Recently at a library book sale I purchased two volumes Lincoln 1840-1846 (1939) and Lincoln 1809-1839 (1941). Both volumes were written by Harry E. Pratt and published by the Abraham Lincoln Association of Springfield, Illinois. These two volumes attempted to relate the events of Lincoln’s life day by day. They joined two earlier volumes that accomplished the same task for the years 1847-1861.
The Abraham Lincoln Association still exists. Go here to view their website. The Association did pioneer work in the last century in studies about the Sixteenth President, particularly in assembling documents written by Lincoln and publishing them. The publication of the eight volume work of the writings of Lincoln bankrupted the Association for a time.
The volumes about the day to day activities of Lincoln often focused upon legal documents filed with courts by Lincoln, and proved an effective weapon against the cottage industry of the forging of Lincoln legal documents. I find the volumes make fascinating reading, perhaps because I am not only a Lincoln student, but also a lawyer. I have nothing but admiration for the hard work that went into compiling them and everyone who studies Lincoln is in the debt of Mr. Pratt and the two other authors of the series.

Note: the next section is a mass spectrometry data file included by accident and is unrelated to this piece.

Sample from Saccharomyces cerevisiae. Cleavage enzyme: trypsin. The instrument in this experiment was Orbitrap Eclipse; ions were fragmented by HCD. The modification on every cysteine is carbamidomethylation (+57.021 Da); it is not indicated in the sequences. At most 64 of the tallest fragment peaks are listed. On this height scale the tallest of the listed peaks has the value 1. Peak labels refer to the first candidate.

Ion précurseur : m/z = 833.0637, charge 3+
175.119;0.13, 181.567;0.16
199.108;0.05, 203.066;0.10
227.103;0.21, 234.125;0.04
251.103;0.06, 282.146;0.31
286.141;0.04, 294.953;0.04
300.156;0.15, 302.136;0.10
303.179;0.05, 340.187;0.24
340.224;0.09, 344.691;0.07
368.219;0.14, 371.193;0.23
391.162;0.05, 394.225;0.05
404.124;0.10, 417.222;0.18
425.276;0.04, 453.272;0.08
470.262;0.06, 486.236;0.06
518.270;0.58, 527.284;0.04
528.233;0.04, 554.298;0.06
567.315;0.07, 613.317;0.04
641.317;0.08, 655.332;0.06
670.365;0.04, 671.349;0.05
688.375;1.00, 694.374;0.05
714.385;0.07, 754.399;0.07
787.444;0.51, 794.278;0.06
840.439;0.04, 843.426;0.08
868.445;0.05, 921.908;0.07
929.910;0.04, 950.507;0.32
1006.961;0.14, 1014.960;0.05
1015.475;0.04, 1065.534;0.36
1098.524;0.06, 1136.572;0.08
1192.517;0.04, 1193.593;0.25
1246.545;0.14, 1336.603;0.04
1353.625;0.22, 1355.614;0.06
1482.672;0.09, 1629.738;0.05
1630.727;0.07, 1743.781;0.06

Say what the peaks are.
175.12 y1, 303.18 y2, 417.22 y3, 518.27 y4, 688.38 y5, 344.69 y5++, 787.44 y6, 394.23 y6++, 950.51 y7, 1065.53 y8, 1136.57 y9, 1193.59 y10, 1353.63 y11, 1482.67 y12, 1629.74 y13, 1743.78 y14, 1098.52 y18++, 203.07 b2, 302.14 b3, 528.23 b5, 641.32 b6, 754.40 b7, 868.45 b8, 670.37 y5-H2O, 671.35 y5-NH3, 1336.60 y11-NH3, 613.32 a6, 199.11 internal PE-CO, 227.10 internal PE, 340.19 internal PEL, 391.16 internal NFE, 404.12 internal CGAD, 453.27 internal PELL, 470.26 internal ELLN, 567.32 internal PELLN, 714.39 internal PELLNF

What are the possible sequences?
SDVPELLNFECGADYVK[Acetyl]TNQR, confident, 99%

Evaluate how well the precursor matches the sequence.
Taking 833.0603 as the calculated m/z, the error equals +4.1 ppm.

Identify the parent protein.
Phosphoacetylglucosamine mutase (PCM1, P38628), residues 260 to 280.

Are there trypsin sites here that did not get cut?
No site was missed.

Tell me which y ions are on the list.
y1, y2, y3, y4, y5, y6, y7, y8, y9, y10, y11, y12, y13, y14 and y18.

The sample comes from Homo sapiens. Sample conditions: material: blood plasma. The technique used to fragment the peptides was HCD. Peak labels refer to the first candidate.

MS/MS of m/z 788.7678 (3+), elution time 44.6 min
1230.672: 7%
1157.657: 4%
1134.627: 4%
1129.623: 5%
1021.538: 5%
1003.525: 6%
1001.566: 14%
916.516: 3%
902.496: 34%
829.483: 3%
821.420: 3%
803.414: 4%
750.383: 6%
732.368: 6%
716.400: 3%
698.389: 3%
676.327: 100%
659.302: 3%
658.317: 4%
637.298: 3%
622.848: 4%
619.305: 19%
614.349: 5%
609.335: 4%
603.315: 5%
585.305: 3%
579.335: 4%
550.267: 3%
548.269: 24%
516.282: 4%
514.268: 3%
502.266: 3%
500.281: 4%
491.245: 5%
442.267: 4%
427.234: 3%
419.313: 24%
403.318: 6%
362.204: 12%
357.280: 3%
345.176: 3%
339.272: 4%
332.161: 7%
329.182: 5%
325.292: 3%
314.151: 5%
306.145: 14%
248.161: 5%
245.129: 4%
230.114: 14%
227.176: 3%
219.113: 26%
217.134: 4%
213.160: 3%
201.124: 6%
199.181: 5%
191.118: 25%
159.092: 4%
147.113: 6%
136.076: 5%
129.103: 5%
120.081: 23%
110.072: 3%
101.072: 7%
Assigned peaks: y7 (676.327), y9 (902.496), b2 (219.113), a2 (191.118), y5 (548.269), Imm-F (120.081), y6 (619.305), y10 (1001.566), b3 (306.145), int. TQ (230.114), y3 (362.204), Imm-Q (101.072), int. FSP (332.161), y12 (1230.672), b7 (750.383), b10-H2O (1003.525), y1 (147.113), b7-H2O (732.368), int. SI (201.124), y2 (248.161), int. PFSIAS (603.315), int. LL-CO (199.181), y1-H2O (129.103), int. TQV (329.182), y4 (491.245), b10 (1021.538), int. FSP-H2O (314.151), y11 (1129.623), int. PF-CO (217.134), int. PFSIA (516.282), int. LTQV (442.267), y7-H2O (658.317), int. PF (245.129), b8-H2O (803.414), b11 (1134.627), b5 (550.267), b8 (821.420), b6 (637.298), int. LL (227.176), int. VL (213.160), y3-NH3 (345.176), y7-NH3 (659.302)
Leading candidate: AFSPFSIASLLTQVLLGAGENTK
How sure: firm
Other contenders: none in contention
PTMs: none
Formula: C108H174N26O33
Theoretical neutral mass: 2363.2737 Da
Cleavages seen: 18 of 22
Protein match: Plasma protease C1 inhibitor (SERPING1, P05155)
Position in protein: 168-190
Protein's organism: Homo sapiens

However, I do not think this technique is very useful in getting a sense of Lincoln. He, like all of us, lived his life day by day, and most of those days were filled with mundane, forgettable tasks and events. How many of us can recall the events of a particular day a year later, unless something special marked the day in our memories? Now human minds are complicated and all of us have pieces of trivia of our lives floating in our memories for no apparent reason. I can distinctly recall, for example, when I was three or so, seeing my younger brother take an apple and toss it down the hilly street on which we then lived. However, most of our lives are missing from our memories soon after the day on which particular events occurred, as the day is buried under by the weight of subsequent days. So it was with Lincoln I think. Looking at his activities day by day is simply too small an instrument to look at any man, perhaps particularly a great man. Of course what Lincoln thought of significance in his life doubtless differed greatly from why we recall him. The births of his four sons might well have bulked larger in his mind than his Gettysburg Address. His marriage, and many a precious memory of that marriage, doubtless mattered more in Lincoln’s mind, than his efforts to find a General who could take the day by day management of the War from his shoulders. Of course, Lincoln would have understood the distinction between Lincoln the private man and Lincoln the public man, a distinction that has been lost in our time where the concept of personal privacy seems like a quaint artifact from a bygone era. More’s the pity.